Evelyn Walk has only a cherry-red, right-thumb joint to show for her three shots at the deer.  Walk became very excited when she saw a big doe jump and clear a fence.  Not being able to throw off the safety catch she injured her thumb in the three attempts to fire the rifle.  When she finally got the gun’s hammer back, the deer was too far away, but she fired a shot anyway, to make it run faster.  Walk and her dad were hunting in the Columbia area.


Lowell D. Schoengarth, local barrister, tells his deer story with a straight face.  It seems he had a wonderfully easy broadside shot at a standing deer, not over three rods away and in a clearing.  He took careful aim and had plenty of time to shoot.  Then he pulled the trigger.


“The shotgun made a noise like a muffled .22,” Schoengarth said, and the slug drizzled out the end of the barrel.


Three out-of-town hunters, who have a cabin near Rock Dam, were reported missing about nine o’clock Saturday night when they failed to return home after a day of hunting.  A search party was organized by Lorris Dusso, traffic patrolman; Al Covell, county forester; and Frank Doves, county sheriff.


However, the men returned to their cabin before the search could get underway.  They had wounded a deer and continued tracking it through the woods.  They came walking out of the woods dragging the deer between them, never having been lost.


Among the hunters who made the coveted honor roll of deer hunting by getting their deer are: Bob Shaw, Walter Brown, Earl Magnuson, Charles Hubing, William Yenni, Herbert Smith, Harold Gault, Henry Hubing, George Frantz, Billy Hill, Matt Gassen, Frank Brown, Carl Olson, George Hubing, Al Sollberger, Alvin Eisentraut, and Lawrence Drescher.


November 1948


Bill Hrasky was reminiscing just before the season opened on how little target practice really means.  It seems that Hrasky went out with another hunter and engaged in some target shooting.  He tried the other fellow’s gun but couldn’t have hit a bull at five paces with a shovelful of peas.  Then he took his own gun – with equally poor success.


The outlook was discouraging but Bill went on the hunt anyway.  It wasn’t long after the opening of the season that Bill got a shot at a deer – and brought down a nice buck.


Rooms were at a premium here last weekend, as out-of-town hunters flocked into Clark County to hunt.  Every spare room in the city was filled, and many of the farm houses adjacent to the deer area were crowded.  Reports were that room-and-board prices were as much as $7 per day.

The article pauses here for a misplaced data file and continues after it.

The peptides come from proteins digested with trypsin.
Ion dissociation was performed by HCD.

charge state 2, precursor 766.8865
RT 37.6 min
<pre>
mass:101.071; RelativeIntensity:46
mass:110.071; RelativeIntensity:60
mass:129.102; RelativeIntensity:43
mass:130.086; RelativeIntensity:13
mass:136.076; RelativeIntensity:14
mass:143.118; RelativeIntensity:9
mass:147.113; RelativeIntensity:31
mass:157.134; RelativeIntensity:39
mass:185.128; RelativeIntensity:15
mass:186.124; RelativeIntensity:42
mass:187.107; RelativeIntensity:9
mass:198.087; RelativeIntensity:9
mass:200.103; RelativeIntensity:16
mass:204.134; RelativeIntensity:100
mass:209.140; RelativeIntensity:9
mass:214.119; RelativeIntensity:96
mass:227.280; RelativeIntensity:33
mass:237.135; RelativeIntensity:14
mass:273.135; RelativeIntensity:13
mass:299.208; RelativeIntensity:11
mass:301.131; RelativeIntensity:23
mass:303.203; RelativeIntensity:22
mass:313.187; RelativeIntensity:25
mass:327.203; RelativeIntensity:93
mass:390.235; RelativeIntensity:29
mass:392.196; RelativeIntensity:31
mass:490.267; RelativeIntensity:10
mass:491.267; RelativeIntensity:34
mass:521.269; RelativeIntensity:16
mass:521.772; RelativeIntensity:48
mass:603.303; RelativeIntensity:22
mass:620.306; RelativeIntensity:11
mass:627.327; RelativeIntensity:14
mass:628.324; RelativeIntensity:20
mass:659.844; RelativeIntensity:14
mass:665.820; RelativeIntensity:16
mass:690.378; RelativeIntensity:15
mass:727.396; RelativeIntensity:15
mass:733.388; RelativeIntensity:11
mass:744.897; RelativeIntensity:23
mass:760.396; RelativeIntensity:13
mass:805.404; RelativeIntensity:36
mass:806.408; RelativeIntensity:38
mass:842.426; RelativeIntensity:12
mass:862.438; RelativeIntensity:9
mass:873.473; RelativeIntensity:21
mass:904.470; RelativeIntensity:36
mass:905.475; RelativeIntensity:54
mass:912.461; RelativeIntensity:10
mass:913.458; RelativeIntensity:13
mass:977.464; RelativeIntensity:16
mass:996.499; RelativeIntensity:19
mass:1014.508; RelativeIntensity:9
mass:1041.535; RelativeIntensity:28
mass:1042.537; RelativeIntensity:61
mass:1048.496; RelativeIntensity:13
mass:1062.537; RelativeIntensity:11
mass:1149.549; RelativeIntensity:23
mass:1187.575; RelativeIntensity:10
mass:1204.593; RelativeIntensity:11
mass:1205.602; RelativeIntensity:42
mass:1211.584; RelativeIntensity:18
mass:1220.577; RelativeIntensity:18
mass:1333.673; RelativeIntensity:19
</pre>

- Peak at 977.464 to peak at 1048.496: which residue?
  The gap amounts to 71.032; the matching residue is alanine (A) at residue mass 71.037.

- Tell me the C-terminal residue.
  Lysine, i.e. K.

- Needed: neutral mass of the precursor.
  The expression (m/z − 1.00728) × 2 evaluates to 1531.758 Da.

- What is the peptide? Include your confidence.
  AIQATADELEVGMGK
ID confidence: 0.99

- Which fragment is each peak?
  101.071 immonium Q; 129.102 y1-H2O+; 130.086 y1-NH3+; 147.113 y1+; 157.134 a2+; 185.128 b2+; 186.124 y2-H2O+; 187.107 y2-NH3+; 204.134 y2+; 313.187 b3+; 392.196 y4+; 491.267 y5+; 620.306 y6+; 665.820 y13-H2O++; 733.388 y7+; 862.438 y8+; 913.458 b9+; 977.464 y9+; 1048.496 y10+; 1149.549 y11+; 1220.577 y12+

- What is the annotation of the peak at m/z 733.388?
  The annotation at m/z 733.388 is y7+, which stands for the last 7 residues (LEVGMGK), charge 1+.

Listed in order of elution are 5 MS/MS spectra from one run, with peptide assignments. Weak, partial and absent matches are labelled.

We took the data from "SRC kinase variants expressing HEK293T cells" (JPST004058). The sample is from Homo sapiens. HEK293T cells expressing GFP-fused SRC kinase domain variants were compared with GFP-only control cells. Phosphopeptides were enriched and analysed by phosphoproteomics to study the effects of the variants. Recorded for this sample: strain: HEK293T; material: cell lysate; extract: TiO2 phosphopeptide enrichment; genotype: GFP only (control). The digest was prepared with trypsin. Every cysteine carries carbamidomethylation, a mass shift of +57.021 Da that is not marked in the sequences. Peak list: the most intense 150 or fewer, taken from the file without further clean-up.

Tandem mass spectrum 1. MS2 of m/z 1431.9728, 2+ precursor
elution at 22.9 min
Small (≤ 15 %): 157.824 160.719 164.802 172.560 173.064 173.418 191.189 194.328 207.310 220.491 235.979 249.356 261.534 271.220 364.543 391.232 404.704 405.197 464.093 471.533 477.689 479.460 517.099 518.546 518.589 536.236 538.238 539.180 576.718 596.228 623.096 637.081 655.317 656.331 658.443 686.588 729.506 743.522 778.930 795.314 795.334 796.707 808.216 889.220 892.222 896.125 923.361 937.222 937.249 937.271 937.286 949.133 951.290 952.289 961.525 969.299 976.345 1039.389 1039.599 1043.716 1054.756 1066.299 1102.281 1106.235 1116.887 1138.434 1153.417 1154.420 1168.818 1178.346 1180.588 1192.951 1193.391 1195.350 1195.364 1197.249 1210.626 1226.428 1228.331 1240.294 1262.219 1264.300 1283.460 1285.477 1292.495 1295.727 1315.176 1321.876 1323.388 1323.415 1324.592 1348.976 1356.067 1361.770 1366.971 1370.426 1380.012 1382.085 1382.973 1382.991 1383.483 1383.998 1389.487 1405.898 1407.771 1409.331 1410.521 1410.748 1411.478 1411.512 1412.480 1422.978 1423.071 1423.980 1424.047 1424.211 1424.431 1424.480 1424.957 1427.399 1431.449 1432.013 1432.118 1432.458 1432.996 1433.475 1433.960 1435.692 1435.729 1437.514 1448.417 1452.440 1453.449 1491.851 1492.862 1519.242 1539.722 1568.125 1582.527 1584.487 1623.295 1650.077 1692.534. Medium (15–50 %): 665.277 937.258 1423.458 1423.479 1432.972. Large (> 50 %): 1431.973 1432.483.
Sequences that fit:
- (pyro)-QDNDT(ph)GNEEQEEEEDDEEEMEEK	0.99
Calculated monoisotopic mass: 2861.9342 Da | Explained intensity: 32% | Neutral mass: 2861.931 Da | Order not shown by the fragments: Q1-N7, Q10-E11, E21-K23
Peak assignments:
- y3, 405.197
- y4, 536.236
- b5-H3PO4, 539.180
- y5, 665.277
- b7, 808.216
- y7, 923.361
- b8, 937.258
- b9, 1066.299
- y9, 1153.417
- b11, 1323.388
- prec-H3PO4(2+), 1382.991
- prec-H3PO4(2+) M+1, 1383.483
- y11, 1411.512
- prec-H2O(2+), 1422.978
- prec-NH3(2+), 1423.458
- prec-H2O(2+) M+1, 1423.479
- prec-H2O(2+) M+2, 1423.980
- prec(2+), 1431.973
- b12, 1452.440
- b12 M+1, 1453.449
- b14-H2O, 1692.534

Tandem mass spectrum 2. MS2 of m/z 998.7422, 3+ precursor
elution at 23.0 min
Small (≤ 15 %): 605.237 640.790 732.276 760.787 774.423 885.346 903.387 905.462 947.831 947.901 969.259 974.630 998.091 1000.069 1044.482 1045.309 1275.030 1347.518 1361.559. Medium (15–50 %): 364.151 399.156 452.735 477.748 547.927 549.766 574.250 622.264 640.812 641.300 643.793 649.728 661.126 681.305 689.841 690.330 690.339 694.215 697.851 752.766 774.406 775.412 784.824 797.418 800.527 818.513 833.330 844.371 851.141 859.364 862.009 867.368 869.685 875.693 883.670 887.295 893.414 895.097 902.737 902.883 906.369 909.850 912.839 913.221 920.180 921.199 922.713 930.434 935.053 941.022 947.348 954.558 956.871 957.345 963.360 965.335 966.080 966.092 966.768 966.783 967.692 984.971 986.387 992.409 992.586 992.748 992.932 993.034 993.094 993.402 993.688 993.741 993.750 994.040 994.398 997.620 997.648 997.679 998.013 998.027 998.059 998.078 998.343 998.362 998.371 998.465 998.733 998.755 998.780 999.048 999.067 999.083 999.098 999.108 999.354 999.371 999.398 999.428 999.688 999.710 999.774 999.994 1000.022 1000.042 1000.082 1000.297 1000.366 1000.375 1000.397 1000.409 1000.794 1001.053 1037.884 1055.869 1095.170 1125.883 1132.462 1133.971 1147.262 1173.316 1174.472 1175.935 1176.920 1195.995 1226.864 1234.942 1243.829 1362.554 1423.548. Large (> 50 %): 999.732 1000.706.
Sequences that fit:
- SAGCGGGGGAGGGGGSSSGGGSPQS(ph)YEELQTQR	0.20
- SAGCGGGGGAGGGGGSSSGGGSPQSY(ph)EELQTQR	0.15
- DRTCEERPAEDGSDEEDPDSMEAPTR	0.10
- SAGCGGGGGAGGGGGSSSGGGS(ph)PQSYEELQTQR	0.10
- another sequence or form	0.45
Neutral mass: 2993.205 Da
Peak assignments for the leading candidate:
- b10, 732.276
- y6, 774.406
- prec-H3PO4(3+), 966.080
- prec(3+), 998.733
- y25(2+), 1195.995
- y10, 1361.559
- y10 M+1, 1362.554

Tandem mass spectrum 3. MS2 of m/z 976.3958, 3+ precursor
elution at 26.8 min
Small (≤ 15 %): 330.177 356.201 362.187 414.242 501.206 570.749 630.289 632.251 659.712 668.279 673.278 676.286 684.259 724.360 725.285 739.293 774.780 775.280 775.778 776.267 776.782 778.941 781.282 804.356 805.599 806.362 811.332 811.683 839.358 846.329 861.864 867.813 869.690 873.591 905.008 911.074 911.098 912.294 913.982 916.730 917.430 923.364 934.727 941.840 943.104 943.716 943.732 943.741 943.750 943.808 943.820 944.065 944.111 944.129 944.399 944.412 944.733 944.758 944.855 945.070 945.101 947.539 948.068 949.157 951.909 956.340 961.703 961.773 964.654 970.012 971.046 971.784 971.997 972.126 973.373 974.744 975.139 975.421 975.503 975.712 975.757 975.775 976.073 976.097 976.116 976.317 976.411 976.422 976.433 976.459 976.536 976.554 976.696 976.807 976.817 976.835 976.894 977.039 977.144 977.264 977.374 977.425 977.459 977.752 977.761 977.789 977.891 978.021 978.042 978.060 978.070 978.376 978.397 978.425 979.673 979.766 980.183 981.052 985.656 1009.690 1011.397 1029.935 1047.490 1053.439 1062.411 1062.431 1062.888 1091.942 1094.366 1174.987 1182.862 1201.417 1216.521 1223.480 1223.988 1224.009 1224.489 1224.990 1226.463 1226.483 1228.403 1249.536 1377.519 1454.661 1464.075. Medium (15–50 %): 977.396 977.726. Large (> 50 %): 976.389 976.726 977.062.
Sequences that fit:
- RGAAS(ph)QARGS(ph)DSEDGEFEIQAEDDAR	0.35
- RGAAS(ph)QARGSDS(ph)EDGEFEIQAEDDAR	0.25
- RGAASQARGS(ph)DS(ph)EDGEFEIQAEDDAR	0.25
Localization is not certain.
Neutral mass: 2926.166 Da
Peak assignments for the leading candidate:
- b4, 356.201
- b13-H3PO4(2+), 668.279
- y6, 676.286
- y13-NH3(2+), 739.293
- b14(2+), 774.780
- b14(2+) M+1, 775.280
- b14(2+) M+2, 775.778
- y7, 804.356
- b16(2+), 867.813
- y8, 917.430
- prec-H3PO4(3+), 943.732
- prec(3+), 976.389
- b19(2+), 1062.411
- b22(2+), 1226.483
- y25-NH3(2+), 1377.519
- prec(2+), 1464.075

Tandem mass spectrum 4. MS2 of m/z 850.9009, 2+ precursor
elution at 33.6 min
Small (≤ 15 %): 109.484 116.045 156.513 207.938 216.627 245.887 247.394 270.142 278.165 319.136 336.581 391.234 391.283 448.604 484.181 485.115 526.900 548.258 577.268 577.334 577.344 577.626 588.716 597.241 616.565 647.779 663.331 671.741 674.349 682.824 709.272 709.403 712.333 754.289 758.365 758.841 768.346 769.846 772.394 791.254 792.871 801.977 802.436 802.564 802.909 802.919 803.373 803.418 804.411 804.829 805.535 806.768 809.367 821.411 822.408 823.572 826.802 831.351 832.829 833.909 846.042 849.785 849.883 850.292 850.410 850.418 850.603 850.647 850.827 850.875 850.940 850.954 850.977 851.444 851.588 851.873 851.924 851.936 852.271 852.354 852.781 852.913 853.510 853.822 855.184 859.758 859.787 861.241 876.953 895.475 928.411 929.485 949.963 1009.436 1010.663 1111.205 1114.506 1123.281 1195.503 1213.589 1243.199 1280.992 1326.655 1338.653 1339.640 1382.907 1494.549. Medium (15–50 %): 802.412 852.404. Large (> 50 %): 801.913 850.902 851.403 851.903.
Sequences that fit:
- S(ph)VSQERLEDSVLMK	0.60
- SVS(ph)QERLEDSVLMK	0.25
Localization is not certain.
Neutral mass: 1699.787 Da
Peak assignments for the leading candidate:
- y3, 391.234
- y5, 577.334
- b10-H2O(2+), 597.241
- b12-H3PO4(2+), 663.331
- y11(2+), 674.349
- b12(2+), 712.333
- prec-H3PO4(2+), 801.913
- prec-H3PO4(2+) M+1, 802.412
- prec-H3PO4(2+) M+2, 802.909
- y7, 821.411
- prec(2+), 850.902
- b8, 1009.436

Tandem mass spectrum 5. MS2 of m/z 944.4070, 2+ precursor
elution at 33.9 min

It may not have any significance; but it seemed like there were more red wool jackets on the Neillsville streets Friday than on any eve of the opening of the deer hunting season in recent years.


Two visiting hunters came up with an idea on how they would break the monotony of hunting.  They bought several balloons and were planning to use them for target practice in case they hunted much longer without seeing a buck.


Just how “alive” the woods were was indicated by the report of Millard F. Cole, who made an ambulance call into Tioga Country Sunday morning.  “There must have been 500 cars parked along the road between Tioga and the Abbott ranch,” he said.


(A great part of the deer hunting sport seems to be the “story telling” in relating to the many experiences while on the hunt.  D.Z.)


Buy your Thanksgiving Turkey at Lewerns (Lewerenz) Locker Plant at the rear of the Sweet Shop, corner of Hewett & Fifth Streets.  Ready-for-the-pan Turkey - 60¢ per lb.; Dressed pork, whole or half, 34¢ lb. Also, we have all kinds of Sea Foods, Aged Cheese, fancy meats, our own hickory-smoked ham and bacon.  We do custom curing and smoking of meats.


Flitter’s Grocery has Schwann’s Lutefisk and fresh oysters.  Also for deer hunters – herring, lunch meats, bacon, pickled pigs feet and candy bars.  They deliver groceries daily, phone 220.


Attend the annual Turkey Dance at the American Legion Hall in Neillsville.  Music by the Howard Sturtz Orchestra.  Turkeys, ducks and chickens to be given away.  Admission 50¢ per person.


Gluck’s Shoe Store has hunters’ footwear specials: Heavy duty Arctic overshoes, 4 buckle $5.69, 5 buckle $6.39, Felt shoes with felt soles, $4.98.  Gluck’s store is located 2 doors west of the Neillsville City Hall.


If there is righteousness in the heart

There will be beauty in the character.

If there is beauty in the character

There will be harmony in the home.

If there is harmony in the home

There will be order in the nation.

IF there is order in the nation

There will be peace in the world.

--Chinese proverb


A small boy making – believe he is a deer slayer, in the early 1900s.

(Photo courtesy of the Schultz Family Collection)


An open creek, with water cascading over a small dam surrounded by fresh fallen snow; – a scene of early winter.  Also a scene that the deer hunters are hoping for on opening day.